Why golf is the last thing on Jon Rahm’s mind

Tom Kershaw
The Independent
Getty
Getty

When his phone pinged late on a Thursday night, Jon Rahm was still wide awake. Sitting in a Florida hotel, watching the news as sport surrendered to coronavirus with a domino-effect, the No 2 golfer in the world was already expecting confirmation that the Players Championship had been called off. Earlier that morning, while many in the US still saw the disease as a vague and foreign enemy, he had begun to wonder whether it was safe for his wife to walk around the course with him at all. By the time the text arrived, a large part of his mind had left the room completely.

Raised in a small corner of Bilbao on the north coast of Spain, where his family are living under quarantine, Rahm had begun to hear of the horrors back home long before it finally pierced America’s conscience. The stories relayed to him by his mother of hamstrung hospitals and policed streets are now being replicated all over the world. “When you start to see the reality of that, especially when it’s close to your family,” the 25-year-old pauses. “Golf really doesn’t matter at all.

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“I talk to my family every day, I hear what they’re going through. My mum is a midwife so she’s the only one allowed out of the house. She has to take her medical ID everywhere because she’ll be stopped by police. She wears a mask and is protected from head to toe to try and stay safe, she goes early and leaves late. It’s very hard. There are cases in hospitals of babies being delivered when their mum has been infected by the virus.

“The rest of my family – my parents, brother, grandma and two cousins – all live on the same street within 400 yards of each other. The only way they can see each other is on FaceTime. Maybe you can bump into each other at the supermarket, but even then you’ve got to keep social distance and have your temperature taken to check you’re not contagious. My brother hasn’t left the house in a week, he can’t get work, he’s not getting paid, there are so many people who can’t make a living. They have a welfare cheque each month, but it’s the bare minimum. I’m concerned about them. I’m concerned about what the future might be.”

In Spain alone, there have already been over 30,000 confirmed cases of coronavirus. The disease has left a hole in the heart of Madrid, now an eerie skeleton city where shops and schools are closed and up to 80 per cent of its population could be at risk. Of the near 2,182 lives it has claimed so far across the country, the vast majority are among its vulnerable elderly population, isolated in care homes with their families unable to visit. “The saddest part is people are passing away with nobody next to them,” Rahm says. “On your last day, you’re completely alone.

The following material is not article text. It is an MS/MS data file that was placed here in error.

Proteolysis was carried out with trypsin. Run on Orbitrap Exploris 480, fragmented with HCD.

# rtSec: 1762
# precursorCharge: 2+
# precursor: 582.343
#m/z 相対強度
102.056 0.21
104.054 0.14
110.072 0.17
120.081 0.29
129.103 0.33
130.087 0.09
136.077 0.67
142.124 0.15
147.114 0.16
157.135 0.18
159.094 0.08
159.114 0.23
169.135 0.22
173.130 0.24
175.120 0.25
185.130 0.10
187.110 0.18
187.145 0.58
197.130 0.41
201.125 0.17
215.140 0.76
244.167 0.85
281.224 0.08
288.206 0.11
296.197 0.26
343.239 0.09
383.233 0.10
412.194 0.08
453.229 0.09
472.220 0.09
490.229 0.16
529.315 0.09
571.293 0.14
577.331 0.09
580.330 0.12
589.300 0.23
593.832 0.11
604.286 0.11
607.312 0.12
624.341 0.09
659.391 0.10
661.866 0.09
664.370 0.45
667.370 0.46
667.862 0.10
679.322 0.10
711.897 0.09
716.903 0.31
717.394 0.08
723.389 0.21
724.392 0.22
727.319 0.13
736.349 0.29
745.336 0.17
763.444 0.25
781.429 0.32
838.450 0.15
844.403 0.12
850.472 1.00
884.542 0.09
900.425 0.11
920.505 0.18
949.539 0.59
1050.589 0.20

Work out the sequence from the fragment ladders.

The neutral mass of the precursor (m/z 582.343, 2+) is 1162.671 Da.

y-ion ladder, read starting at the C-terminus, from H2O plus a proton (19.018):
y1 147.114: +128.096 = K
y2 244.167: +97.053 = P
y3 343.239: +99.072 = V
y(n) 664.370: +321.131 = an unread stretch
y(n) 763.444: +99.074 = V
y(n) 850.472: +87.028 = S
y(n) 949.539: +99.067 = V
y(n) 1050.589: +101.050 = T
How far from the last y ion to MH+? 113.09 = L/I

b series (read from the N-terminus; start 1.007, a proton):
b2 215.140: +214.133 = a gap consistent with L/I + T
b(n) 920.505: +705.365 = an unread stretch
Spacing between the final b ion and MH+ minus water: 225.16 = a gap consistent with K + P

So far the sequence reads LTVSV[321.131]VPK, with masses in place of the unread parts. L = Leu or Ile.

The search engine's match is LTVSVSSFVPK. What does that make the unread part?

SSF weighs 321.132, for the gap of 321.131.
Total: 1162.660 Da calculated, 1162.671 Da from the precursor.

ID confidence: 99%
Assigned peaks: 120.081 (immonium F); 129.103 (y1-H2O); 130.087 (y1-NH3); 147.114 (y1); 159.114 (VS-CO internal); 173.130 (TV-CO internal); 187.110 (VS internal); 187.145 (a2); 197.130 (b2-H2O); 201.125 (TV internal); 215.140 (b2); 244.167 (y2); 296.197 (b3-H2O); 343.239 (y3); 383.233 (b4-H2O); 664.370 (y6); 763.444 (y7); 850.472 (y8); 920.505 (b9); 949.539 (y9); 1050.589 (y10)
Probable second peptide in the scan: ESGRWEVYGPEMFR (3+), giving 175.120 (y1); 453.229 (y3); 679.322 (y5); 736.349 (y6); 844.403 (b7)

“I told my mum, if things keep progressing the way they are, I think we’re about a month away from America being like Spain. She was like ‘a month? More like a week’. I can only hope she’s wrong.”

Internationally, the panic and paranoia have arrived at different speeds – stifled and then explosive in China, chaotic and wrought by political struggles in Iran, gradual until suddenly uncontainable in Italy and Spain. In suburban Arizona, where Rahm lives with his wife Kelley, it hasn’t yet taken a grip over daily life, but the claws are still there. Residents starting to swarm over staples at the supermarkets, “carrying whole carts of toilet roll and paper towels”, queues beginning to stretch down the street. “People are in pre-quarantine mode, thinking everything is going to close down,” he says. “But even in Spain, they are still open now. People aren’t aware. If we’re going and buying everything we can instead of what we need, there are going to be people left with nothing at all.”

As the world has turned toxic – in more ways than one – the pandemic has reflected the best and worst in us all. Rahm knows his family’s situation has made the crisis more personal and poignant, but he still can’t fathom how in states such as California, where lockdown looms over major cities, the beaches stay packed and college students continue to revel in spring break. “It’s like some people are treating it like it’s a joke,” he says, the warmth emotion momentarily leaving his voice.

“At the same time as police are patrolling the streets in Spain, Italy and France trying to keep people safe, people putting their lives at risk to help others… I don’t know when it became cool to disregard the safety of other people. There’s a misunderstanding [of the gravity of the situation] but it’s a lack of willingness to believe what’s going on. It’s hard to watch.”

It will be at least two months before Rahm plays golf competitively again. A timeframe which might feel insignificant, but actually represents one of his longest breaks since being offered a scholarship to America as a 17-year-old – the launchpad from where he became the world’s No 1 amateur and the face of golf’s youngest generation. For now, the days are broken up by phone calls and intermittent training sessions. He’s trying to increase his activity on social media to raise awareness and communicate positivity, and while he and his wife never had the time to take a honeymoon, for the first time in recent memory, they can at least spend every second of the day together. Consumed by worries for his family back in Spain, those are the small things to cling on to. “The only thing I can do is call them and try to keep them entertained for about an hour a day,” he says. “I don’t know what I’m going to do [until golf returns]. I honestly can’t tell you, but I’m not even thinking about it. That’s not what’s on my mind right now.”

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